Cambodia Day 6/Mongolia Day 1

Hi Guys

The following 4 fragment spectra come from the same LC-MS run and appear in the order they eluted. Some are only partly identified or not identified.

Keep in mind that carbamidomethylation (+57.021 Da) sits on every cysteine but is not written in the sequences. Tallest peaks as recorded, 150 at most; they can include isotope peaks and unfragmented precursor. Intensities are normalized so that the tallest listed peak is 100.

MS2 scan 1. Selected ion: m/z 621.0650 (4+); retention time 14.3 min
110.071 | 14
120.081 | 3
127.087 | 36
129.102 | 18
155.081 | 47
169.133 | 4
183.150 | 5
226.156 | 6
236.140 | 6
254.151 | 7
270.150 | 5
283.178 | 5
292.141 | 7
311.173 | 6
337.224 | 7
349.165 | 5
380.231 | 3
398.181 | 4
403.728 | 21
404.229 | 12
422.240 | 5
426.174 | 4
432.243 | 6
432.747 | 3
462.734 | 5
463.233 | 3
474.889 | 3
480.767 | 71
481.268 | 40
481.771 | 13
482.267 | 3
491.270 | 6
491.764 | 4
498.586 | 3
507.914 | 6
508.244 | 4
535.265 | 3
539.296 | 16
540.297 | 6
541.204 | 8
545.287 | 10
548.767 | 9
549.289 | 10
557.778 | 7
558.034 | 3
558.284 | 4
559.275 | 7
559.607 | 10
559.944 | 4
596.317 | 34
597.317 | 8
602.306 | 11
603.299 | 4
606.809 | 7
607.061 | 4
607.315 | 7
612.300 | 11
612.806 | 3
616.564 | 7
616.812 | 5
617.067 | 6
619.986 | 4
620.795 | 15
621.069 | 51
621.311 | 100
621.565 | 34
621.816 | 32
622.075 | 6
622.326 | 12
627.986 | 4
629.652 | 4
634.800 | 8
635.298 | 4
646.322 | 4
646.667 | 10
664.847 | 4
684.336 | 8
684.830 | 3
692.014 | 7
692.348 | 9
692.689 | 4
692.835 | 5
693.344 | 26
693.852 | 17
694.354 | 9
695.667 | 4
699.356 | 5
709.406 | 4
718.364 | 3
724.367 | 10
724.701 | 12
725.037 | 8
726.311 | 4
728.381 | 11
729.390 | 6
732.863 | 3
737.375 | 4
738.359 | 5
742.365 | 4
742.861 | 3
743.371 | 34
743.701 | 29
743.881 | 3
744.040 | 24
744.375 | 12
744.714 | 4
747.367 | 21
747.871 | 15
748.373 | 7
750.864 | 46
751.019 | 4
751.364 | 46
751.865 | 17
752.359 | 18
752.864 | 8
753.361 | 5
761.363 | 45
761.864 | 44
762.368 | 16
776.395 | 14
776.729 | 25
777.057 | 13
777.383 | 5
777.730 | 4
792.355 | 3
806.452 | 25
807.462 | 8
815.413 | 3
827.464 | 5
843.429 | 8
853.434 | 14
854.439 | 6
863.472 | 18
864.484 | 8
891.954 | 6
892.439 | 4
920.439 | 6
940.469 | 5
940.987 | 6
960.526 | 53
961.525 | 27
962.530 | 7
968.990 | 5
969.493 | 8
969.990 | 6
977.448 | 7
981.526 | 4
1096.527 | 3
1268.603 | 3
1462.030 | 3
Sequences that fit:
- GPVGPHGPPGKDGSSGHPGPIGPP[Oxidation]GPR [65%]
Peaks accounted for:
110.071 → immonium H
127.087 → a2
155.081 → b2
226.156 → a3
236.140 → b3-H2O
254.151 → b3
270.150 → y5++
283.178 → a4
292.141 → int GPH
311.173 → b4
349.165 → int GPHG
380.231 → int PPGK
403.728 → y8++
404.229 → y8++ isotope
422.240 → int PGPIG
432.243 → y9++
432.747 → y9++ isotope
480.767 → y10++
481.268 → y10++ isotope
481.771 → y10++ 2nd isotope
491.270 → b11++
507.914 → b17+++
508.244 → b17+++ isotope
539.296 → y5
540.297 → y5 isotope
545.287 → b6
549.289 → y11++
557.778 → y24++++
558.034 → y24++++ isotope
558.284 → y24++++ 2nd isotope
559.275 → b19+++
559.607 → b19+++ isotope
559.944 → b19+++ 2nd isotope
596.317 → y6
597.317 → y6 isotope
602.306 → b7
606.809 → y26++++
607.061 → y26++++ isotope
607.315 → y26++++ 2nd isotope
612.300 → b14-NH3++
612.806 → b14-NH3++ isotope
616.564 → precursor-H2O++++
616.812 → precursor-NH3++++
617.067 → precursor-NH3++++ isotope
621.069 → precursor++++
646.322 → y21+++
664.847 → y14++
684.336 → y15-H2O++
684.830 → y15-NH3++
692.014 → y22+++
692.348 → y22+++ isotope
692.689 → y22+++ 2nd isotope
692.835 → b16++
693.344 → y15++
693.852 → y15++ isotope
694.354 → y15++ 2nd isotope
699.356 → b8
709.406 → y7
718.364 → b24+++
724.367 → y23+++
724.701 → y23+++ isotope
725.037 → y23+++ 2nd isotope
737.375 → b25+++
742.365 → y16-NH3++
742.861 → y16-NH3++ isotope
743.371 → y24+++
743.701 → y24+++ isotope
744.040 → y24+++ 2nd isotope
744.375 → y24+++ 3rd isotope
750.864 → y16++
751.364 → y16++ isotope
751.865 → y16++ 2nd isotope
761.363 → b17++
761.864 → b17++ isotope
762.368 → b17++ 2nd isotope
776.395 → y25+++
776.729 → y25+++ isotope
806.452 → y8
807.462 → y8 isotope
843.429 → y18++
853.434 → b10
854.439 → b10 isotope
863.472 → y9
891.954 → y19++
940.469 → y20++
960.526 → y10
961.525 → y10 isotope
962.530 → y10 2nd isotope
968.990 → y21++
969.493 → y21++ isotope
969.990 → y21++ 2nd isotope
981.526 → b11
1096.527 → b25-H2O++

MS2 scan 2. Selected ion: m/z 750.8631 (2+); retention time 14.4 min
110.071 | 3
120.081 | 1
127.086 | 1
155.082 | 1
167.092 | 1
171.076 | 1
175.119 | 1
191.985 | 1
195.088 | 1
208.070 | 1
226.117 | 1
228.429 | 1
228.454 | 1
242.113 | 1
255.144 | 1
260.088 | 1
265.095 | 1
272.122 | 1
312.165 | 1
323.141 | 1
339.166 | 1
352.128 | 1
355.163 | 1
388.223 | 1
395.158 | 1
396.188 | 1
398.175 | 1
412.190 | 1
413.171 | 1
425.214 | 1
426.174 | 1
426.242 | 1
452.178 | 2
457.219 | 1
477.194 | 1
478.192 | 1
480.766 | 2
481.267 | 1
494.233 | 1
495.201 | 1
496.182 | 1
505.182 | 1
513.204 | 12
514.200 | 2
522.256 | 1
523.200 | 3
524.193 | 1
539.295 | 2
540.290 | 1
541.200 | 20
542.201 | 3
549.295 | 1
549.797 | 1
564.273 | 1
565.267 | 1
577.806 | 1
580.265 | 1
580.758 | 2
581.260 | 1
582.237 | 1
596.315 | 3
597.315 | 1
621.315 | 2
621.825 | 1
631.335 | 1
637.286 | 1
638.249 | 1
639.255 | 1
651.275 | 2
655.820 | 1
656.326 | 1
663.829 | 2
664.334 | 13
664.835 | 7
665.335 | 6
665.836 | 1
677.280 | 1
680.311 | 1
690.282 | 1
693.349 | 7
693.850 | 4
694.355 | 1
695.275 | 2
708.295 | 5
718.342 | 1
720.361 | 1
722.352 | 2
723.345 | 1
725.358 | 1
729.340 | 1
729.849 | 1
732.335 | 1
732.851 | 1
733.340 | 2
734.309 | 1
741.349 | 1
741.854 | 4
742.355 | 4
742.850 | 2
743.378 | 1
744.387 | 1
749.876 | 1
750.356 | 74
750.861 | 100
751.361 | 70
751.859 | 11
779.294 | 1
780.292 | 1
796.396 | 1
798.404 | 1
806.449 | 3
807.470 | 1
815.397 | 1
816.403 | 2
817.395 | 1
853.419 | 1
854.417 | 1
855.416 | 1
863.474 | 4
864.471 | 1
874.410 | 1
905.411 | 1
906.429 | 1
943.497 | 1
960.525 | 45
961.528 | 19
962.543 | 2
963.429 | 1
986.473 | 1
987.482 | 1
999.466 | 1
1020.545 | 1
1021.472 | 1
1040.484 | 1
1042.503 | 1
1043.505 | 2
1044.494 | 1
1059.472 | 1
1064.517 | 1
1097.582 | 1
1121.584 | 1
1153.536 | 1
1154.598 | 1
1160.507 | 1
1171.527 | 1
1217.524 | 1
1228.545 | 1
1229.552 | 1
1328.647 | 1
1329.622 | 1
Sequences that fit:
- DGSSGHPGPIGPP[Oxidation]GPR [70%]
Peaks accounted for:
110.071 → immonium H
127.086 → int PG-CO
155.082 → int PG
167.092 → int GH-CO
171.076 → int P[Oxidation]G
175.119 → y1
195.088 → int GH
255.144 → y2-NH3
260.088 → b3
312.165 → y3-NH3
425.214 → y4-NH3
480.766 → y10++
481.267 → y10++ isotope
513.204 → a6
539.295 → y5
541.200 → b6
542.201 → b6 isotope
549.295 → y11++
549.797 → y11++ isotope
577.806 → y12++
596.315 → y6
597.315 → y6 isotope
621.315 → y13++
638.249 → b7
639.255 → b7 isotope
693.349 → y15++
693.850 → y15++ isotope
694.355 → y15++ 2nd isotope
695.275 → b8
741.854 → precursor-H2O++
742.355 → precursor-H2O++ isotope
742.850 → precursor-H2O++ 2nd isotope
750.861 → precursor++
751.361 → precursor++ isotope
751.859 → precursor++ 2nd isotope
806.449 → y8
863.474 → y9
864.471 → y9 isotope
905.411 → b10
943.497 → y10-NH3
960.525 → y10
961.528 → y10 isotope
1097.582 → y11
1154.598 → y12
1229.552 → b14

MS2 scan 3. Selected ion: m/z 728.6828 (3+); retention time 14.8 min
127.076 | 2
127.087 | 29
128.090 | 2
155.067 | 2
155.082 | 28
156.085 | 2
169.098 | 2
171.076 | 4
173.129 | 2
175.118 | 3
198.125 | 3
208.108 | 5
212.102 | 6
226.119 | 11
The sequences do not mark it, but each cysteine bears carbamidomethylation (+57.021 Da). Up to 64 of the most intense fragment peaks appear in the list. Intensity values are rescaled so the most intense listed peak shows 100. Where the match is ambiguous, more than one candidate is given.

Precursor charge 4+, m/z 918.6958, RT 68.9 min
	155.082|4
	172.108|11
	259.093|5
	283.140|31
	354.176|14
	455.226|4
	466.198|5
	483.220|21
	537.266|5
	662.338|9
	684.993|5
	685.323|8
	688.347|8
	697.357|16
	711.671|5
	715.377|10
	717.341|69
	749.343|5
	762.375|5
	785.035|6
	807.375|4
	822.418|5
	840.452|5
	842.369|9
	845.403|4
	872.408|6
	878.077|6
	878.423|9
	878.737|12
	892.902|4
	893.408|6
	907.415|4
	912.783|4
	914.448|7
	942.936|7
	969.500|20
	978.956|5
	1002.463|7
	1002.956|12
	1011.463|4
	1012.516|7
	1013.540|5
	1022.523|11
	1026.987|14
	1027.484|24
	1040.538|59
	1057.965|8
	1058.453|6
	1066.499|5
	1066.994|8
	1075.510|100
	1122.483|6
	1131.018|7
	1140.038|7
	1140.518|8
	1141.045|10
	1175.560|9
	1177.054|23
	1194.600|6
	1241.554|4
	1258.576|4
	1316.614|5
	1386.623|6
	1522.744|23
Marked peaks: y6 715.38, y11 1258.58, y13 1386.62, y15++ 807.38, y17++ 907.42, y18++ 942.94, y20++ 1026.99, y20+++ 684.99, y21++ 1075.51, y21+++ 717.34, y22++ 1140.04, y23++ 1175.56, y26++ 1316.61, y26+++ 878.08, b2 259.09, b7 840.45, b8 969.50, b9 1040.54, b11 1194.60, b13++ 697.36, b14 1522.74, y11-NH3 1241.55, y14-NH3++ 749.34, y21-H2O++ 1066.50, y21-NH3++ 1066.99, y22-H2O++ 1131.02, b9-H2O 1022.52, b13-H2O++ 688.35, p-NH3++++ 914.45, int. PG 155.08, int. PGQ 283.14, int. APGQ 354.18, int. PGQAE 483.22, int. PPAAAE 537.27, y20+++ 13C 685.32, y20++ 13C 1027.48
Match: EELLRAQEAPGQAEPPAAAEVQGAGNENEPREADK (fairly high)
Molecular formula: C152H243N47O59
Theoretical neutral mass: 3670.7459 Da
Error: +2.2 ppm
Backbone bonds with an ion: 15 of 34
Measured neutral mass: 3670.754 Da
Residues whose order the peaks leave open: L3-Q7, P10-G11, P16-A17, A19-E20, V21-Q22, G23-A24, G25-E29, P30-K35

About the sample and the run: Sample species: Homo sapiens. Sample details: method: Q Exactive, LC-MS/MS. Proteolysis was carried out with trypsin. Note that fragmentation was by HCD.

Long time no contact. I was busy traveling. Took the long way getting to Mongolia and probably there is no short way, but first let’s start in Cambodia. Found it hard to sleep on Sunday night. My mind kept on racing and revisiting the previous five days I had had with the Scholarship students and PEPY staff. How invigorated my mind feels now. My soul and spirit have been refreshed and life on the other side of the world seems very distant. Manin picked me up at the hotel at 8:30 AM and we went to the PEPY office. My game plan was to spend as much time as I could with the students. I brought my suitcase and everything else with me so that I could leave from there to the airport. So let try to paint a picture for you. The thirty students were all sitting around the edge of the classroom and I put my suitcase in the middle of the room. I then opened my suitcase and took everything out in front of them. Showed them all my winter clothing. Coat, hats, gloves, scarves etc were passed around the room and I told them to wear them if they wanted to. Most of them wore them and started to take some pictures wearing them. They had never seen these type of clothes. It was very entertaining for them and myself. We had a ball. I then got back to my pictures and discussed with them further the differences in climates in the countries I have visited and showed them examples of those differences. Some pictures were taken in Iceland where darkness never came and they were staring in wonder as I described things to them. Showed them pictures of puffin. Puffin’s are beautiful and colorful  birds that are native to Iceland.  One pair mates for life and they will continue to mate but only together. They never get a divorce and the male sits on the eggs while the female hunts for food. I then restated to them why I keep on coming back to Cambodia and how special they are. How they need to do the best that they can be. They need to set examples and be role models for their siblings and others in their villages. They understood and assured me that they will all do their best. It was then time to say my goodbyes to the PEPY staff and how I loved being with them and watching some of them grow and develop. Then went to the airport with Sarrak, Kimsru and Konnetha. How special these three are to me. They all have a special place in my heart and soul. I will carry these memories with me until we meet again.